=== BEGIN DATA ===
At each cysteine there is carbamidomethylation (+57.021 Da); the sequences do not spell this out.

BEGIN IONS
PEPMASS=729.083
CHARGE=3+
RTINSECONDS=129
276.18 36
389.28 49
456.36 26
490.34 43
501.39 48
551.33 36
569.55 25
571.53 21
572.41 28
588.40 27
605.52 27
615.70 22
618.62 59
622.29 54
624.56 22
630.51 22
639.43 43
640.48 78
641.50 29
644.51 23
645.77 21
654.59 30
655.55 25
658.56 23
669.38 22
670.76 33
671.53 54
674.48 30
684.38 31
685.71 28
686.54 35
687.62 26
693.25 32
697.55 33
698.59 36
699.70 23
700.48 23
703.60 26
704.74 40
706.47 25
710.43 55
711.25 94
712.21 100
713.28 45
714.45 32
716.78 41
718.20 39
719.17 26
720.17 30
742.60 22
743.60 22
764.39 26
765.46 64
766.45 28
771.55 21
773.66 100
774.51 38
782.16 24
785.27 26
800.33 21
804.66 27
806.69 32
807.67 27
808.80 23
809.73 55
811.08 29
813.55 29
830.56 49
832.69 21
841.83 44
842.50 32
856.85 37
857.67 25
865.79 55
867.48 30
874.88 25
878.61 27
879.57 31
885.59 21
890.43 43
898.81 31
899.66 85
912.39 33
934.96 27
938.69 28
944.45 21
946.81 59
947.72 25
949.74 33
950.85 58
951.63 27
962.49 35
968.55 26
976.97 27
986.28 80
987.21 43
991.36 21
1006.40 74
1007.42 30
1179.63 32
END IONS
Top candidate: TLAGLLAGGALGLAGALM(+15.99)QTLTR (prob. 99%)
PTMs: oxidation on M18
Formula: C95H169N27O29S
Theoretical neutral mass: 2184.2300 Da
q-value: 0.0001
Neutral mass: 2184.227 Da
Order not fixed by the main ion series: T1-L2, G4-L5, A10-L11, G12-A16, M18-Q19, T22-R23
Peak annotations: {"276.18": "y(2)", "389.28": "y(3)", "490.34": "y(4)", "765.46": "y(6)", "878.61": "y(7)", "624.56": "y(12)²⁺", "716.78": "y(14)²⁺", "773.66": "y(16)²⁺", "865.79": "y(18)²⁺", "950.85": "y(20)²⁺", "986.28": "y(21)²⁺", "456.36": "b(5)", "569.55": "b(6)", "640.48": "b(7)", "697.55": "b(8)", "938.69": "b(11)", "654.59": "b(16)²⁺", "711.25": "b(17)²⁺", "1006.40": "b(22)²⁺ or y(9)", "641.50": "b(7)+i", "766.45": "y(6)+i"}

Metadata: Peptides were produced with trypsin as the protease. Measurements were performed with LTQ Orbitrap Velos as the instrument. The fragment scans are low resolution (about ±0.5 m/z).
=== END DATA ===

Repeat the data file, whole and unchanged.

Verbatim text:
At each cysteine there is carbamidomethylation (+57.021 Da); the sequences do not spell this out.

BEGIN IONS
PEPMASS=729.083
CHARGE=3+
RTINSECONDS=129
276.18 36
389.28 49
456.36 26
490.34 43
501.39 48
551.33 36
569.55 25
571.53 21
572.41 28
588.40 27
605.52 27
615.70 22
618.62 59
622.29 54
624.56 22
630.51 22
639.43 43
640.48 78
641.50 29
644.51 23
645.77 21
654.59 30
655.55 25
658.56 23
669.38 22
670.76 33
671.53 54
674.48 30
684.38 31
685.71 28
686.54 35
687.62 26
693.25 32
697.55 33
698.59 36
699.70 23
700.48 23
703.60 26
704.74 40
706.47 25
710.43 55
711.25 94
712.21 100
713.28 45
714.45 32
716.78 41
718.20 39
719.17 26
720.17 30
742.60 22
743.60 22
764.39 26
765.46 64
766.45 28
771.55 21
773.66 100
774.51 38
782.16 24
785.27 26
800.33 21
804.66 27
806.69 32
807.67 27
808.80 23
809.73 55
811.08 29
813.55 29
830.56 49
832.69 21
841.83 44
842.50 32
856.85 37
857.67 25
865.79 55
867.48 30
874.88 25
878.61 27
879.57 31
885.59 21
890.43 43
898.81 31
899.66 85
912.39 33
934.96 27
938.69 28
944.45 21
946.81 59
947.72 25
949.74 33
950.85 58
951.63 27
962.49 35
968.55 26
976.97 27
986.28 80
987.21 43
991.36 21
1006.40 74
1007.42 30
1179.63 32
END IONS
Top candidate: TLAGLLAGGALGLAGALM(+15.99)QTLTR (prob. 99%)
PTMs: oxidation on M18
Formula: C95H169N27O29S
Theoretical neutral mass: 2184.2300 Da
q-value: 0.0001
Neutral mass: 2184.227 Da
Order not fixed by the main ion series: T1-L2, G4-L5, A10-L11, G12-A16, M18-Q19, T22-R23
Peak annotations: {"276.18": "y(2)", "389.28": "y(3)", "490.34": "y(4)", "765.46": "y(6)", "878.61": "y(7)", "624.56": "y(12)²⁺", "716.78": "y(14)²⁺", "773.66": "y(16)²⁺", "865.79": "y(18)²⁺", "950.85": "y(20)²⁺", "986.28": "y(21)²⁺", "456.36": "b(5)", "569.55": "b(6)", "640.48": "b(7)", "697.55": "b(8)", "938.69": "b(11)", "654.59": "b(16)²⁺", "711.25": "b(17)²⁺", "1006.40": "b(22)²⁺ or y(9)", "641.50": "b(7)+i", "766.45": "y(6)+i"}

Metadata: Peptides were produced with trypsin as the protease. Measurements were performed with LTQ Orbitrap Velos as the instrument. The fragment scans are low resolution (about ±0.5 m/z).